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How Consumers Can Protect Themselves from Valentine's Day Data Theft and Scams

With the growing popularity of online dating and the rise of e-commerce, Valentine's Day has also become a prime target for cybercriminals and scammers. Here are some of the top threats:


One of the biggest cybersecurity threats during Valentine's Day is phishing. Scammers may create fake websites that mimic popular online stores and trick people into entering their personal and financial information. This information can then be used for identity theft and fraud.

Gift Card Scams

Another scam that is common during Valentine's Day is the "gift card scam." In this scam, scammers will send emails or messages to people, claiming to be from a popular store, and asking them to purchase a gift card and send the code to a specified email address. The scammers will then use the gift card to make purchases for themselves, leaving the victim out of pocket. Pig Butchering Scams

Pig butchering scams, a new form of digital swindle, are on the rise and posing a significant threat to individuals. This type of scam originated in China and involves tricking victims into investing in a cryptocurrency scheme. Scammers will cold-contact individuals through SMS texting or social media platforms and establish a rapport by pretending to be a new friend. They will then suggest the individual invest in cryptocurrency and direct them to a malicious app or platform that appears trustworthy. The platform is designed to look legitimate, complete with real-time market data and a video call feature with the supposed friend.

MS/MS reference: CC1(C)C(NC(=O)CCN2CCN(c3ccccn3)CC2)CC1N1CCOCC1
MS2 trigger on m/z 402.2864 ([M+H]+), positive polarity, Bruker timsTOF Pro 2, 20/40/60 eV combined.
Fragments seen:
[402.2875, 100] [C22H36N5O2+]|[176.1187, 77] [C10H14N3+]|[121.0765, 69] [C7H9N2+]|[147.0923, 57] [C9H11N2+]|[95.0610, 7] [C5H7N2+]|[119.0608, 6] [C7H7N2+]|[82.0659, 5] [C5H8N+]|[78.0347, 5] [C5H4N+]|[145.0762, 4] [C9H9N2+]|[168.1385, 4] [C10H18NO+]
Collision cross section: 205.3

Once the victim funds their account, they will see their balance grow, adding to their sense of security. However, once the scammers have obtained all the money they can from the victim, they will shut down the account and disappear. This type of scam is particularly dangerous because it is designed to manipulate victims into trusting their attackers, making it difficult for individuals to detect that they are being scammed. How Consumers Can Protect Themselves Tyler Moffitt, Senior Analyst at OpenText Cybersecurity shared how users can protect their data and identity this Valentine's Day:

  • Never give money or private data like birth dates and bank account numbers.

  • Trust your instincts; if it feels too fast or good to be true, it probably is. Scammers often claim to have fallen in love very quickly or without having met their “match” in person.

  • Don’t send intimate pictures or videos. Scammers may use them to extort money from you.

  • Don’t share your address, daily routine or places you visit frequently

  • Be suspicious of someone who asks you to move your communication off the dating site/app to a different platform; this could be a sign that the person is trying to avoid detection, being flagged or that they want to share a malicious link for you to click on.

  • Use a dating site/app that offers security features, such as the ability to verify the identity of others.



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